Brian Eno – Another Green World
Recently Vinyl Factory published a list where 15 artists picked their favorite Brian Eno record. I assumed it would be, as my friend Patrick V. put it, 15 entries of My Life In The Bush Of Ghosts, Eno’s 1981 collaboration with David Byrne of Talking Heads. How wrong we were. But I was stunned when five of the selections, all of them by my favorite artists on the list, were for the same album. It was not however My Life In The Bush Of Ghosts, instead the honor went to Eno’s 1975 release, Another Green World. I did not own this album but when that many musicians I respect speak, I move!
Another Green World was chosen as the favorite Brian Eno album by Alex Patterson of ambient/dance/electronic juggernaut The Orb. It was also selected by Patterson’s long term partner in The Orb, Thomas Fehlmann. The album was picked by Boris Blank, the legendary musician behind Swiss electro band Yello. As well it was chosen by early Ultravox singer John Foxx and groundbreaking avant garde pianist Harold Budd. These are some real heavy hitters in my book and I was curious and excited to try to find what had struck such a wide array of incredible artists about this release.
Another Green World is the record where Eno moved away from standard song structure and, for the most part, vocals to explore uncharted territory. Much has been made of the guest spots on the album by Robert Fripp, John Cale and Phil Collins but truthfully the majority of it is Eno working solo. The album was created with a number of odd self imposed restrictions which were designed to boost creative thinking. This is readily evidenced in how many instruments are utilized in unusual fashions. The greatest revelation of the record though is its blending styles. Jazz, rock, pop and even disco are drawn upon and fused into something wholly new.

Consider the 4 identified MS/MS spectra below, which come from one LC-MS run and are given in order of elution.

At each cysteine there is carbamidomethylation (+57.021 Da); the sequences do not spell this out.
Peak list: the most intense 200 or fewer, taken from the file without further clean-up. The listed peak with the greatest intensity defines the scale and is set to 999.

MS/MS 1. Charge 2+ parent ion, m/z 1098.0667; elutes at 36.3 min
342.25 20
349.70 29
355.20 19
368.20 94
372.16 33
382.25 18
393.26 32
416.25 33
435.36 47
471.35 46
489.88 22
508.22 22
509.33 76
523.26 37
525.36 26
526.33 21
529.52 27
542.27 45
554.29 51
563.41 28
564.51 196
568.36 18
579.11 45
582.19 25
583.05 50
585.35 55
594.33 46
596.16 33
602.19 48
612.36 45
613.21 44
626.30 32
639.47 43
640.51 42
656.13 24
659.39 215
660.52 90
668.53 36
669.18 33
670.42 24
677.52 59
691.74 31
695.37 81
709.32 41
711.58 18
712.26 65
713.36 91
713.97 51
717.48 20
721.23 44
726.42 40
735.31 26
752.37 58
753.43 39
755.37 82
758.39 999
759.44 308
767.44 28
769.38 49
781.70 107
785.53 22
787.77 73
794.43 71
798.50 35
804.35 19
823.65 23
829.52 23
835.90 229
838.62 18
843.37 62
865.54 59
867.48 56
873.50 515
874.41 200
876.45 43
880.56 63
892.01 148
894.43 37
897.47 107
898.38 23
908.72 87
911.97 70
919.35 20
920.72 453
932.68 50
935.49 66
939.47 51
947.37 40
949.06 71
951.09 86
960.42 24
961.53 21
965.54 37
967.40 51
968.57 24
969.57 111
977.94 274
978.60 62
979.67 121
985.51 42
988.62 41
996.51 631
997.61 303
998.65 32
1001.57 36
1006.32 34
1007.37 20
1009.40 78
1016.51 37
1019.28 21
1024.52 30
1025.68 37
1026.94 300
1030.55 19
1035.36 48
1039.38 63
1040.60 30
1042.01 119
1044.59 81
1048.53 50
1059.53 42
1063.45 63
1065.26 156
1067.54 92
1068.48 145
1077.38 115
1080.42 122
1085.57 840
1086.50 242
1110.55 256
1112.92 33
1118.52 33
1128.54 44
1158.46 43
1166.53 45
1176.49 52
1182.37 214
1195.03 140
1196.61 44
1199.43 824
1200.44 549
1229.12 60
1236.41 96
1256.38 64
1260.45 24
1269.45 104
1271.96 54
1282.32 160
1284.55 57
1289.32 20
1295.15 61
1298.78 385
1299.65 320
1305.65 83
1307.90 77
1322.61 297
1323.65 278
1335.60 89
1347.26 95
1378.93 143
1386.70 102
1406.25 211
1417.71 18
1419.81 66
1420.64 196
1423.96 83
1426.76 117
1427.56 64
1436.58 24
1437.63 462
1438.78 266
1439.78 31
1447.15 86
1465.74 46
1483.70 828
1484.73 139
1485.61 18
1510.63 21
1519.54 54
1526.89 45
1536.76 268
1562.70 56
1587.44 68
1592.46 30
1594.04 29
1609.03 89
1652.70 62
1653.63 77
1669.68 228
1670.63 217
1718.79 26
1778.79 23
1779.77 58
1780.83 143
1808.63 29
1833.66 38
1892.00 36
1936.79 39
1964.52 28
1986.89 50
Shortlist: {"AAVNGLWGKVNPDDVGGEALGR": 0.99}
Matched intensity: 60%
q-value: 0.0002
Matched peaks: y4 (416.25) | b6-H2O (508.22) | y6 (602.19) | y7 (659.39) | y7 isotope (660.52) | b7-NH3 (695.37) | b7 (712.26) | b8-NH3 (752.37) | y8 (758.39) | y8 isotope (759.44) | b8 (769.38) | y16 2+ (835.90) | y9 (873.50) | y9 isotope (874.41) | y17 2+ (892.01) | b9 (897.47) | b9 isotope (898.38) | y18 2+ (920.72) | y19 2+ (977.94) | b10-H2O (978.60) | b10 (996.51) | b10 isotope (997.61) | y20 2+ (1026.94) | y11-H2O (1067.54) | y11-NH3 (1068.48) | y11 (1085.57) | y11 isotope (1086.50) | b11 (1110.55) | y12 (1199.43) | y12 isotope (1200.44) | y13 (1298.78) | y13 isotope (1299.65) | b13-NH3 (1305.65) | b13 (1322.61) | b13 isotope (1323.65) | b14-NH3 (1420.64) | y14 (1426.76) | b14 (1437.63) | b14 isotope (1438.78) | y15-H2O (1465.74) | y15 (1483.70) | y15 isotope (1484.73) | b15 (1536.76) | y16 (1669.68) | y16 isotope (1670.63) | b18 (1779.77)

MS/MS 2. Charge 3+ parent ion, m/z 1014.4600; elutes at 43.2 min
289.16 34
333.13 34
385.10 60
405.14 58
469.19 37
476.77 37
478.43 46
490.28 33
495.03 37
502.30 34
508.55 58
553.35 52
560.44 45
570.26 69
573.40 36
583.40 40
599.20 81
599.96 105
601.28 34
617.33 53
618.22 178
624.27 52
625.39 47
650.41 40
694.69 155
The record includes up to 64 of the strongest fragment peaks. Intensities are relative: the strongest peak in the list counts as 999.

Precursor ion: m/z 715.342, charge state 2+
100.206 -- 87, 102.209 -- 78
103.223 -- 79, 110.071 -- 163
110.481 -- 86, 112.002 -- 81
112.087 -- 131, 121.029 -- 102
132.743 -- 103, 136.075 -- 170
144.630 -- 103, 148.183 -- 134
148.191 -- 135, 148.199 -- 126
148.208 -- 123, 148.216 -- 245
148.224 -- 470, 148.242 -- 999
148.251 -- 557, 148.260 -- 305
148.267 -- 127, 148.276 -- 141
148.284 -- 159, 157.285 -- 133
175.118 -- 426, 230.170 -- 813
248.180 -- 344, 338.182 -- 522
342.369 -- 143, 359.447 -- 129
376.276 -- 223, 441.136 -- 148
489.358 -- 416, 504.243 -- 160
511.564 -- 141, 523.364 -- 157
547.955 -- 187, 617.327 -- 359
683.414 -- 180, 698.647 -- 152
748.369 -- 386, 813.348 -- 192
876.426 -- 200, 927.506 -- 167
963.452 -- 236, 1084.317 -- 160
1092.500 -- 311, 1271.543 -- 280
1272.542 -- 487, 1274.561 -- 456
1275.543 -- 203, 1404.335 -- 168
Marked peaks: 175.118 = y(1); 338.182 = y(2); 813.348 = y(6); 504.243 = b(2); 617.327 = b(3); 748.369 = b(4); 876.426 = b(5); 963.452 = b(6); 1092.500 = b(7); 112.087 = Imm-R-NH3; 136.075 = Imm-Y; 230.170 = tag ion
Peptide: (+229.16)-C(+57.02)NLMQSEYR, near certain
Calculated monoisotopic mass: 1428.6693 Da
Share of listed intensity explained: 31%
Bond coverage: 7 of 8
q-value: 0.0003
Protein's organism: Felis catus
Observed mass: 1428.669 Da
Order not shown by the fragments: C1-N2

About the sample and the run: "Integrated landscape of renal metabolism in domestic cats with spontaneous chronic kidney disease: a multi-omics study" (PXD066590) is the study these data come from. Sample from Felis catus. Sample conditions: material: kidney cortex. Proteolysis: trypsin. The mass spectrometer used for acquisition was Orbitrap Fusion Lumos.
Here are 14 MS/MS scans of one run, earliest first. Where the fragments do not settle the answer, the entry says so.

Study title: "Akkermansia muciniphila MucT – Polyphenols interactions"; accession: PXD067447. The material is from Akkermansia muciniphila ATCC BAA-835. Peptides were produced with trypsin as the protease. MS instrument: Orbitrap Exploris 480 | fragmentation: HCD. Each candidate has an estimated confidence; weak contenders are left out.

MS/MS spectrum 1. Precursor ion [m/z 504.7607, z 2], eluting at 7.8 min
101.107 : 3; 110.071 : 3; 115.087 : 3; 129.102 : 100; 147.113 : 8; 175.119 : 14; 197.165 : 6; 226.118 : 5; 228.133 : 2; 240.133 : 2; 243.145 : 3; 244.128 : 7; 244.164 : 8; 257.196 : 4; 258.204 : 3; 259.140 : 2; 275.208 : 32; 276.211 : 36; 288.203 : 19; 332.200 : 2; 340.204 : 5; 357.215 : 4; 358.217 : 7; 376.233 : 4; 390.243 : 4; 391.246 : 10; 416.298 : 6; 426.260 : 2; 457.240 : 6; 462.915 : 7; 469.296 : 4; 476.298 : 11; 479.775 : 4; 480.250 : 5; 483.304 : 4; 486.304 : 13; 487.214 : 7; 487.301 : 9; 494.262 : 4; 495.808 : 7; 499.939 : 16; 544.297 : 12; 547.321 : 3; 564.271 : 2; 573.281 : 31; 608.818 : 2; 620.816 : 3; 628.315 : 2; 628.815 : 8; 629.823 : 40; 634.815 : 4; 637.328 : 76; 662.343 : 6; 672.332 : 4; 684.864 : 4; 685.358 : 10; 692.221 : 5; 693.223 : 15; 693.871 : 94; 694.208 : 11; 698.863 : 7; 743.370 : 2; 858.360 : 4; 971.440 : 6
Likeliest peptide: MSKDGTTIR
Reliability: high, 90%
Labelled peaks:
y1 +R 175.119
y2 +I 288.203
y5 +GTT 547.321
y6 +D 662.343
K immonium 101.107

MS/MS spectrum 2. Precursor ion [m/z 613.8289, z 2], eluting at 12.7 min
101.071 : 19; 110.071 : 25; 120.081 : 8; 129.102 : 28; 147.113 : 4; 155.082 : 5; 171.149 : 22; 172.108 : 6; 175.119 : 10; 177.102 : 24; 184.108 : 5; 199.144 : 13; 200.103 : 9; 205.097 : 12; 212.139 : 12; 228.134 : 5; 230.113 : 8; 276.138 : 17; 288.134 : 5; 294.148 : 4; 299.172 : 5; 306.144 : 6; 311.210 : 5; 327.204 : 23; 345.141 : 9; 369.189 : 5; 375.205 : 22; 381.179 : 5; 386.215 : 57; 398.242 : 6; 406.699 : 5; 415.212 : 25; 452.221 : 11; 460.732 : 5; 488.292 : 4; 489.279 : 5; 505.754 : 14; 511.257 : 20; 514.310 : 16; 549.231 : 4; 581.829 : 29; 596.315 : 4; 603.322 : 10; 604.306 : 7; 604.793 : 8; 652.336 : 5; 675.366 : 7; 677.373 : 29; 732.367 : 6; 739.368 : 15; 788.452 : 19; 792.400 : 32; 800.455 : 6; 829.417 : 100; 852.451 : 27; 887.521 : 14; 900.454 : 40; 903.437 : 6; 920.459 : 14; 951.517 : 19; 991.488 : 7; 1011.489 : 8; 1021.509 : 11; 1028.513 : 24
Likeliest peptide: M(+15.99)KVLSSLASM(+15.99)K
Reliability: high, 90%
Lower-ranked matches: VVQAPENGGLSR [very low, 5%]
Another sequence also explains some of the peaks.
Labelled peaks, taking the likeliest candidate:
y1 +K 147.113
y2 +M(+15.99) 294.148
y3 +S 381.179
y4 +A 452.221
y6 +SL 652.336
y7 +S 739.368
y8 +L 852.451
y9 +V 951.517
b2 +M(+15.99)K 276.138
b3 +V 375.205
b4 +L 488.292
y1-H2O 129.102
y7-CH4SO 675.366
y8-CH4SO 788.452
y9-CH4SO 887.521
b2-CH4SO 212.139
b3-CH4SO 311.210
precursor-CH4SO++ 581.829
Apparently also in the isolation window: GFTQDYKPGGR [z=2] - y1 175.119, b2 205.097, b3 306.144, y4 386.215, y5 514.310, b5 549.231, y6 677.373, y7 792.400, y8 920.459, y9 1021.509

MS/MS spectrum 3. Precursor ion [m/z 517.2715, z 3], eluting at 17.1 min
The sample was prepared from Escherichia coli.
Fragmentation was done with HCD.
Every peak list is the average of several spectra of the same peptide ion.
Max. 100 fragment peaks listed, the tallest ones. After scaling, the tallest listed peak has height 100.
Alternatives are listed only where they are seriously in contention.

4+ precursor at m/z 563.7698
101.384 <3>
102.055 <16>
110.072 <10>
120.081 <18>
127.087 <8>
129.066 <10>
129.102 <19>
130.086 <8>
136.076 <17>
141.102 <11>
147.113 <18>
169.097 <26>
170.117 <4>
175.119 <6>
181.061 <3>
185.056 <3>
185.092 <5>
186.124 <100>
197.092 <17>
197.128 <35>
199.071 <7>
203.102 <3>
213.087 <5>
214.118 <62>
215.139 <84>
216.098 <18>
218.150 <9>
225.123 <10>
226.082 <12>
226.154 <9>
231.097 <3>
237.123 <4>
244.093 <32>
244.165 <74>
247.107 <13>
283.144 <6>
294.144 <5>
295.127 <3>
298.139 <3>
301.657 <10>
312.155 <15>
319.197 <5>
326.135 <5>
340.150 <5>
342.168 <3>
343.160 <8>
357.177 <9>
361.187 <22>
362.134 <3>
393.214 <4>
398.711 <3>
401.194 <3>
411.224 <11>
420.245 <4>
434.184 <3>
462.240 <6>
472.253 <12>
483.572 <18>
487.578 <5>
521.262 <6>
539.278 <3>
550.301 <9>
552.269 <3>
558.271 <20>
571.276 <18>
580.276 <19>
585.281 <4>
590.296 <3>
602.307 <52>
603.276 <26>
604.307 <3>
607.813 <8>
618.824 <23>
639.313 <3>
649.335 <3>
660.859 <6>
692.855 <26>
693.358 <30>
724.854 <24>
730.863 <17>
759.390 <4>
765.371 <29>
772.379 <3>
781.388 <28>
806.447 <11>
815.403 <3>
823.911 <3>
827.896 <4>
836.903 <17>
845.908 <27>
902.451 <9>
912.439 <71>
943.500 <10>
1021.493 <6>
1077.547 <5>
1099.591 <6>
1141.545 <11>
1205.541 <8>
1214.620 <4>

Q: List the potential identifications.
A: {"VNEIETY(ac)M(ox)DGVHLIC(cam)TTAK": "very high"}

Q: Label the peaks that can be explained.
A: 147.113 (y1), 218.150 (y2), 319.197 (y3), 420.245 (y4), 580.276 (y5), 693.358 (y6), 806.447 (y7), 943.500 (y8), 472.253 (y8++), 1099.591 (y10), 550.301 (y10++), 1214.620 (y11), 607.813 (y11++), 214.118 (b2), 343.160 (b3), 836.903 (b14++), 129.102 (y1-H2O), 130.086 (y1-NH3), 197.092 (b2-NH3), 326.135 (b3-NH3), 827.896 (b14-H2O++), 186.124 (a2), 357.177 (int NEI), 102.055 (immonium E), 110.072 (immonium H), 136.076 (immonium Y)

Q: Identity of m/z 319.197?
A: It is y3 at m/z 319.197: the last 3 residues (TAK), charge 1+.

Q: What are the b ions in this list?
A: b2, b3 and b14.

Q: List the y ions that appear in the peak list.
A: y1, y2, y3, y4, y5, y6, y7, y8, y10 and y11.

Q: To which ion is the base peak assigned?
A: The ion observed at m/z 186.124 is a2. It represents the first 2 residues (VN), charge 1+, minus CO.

My main takeaway is that this album is perhaps the first example of electronic made organic. It is so easy to hear how it drastically influenced David Bowie, Gary Numan and countless others, such as those who chose it in the list that spurred me to buy it. One truth this blog is revealing to me is that no matter how much music I am familiar with and how deep my knowledge of it may run I almost daily encounter something new to hear and learn about. To me these experiences are why music is so valuable.